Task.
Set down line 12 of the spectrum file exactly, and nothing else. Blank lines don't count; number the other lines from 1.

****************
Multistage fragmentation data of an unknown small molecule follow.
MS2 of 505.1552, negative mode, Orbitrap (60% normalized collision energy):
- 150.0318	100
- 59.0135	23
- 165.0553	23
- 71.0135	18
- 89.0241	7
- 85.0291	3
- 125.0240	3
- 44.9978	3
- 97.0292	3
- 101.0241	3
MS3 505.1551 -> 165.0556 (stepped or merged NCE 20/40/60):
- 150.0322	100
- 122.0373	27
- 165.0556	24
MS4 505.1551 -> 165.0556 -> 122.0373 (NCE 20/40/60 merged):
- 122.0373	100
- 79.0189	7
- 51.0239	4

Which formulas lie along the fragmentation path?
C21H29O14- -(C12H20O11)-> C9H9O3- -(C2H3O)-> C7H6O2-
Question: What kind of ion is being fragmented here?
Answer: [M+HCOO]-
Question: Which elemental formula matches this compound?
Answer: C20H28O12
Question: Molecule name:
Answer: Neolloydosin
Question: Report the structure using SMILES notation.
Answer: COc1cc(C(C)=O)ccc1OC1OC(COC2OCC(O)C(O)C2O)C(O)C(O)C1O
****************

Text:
- 101.0241	3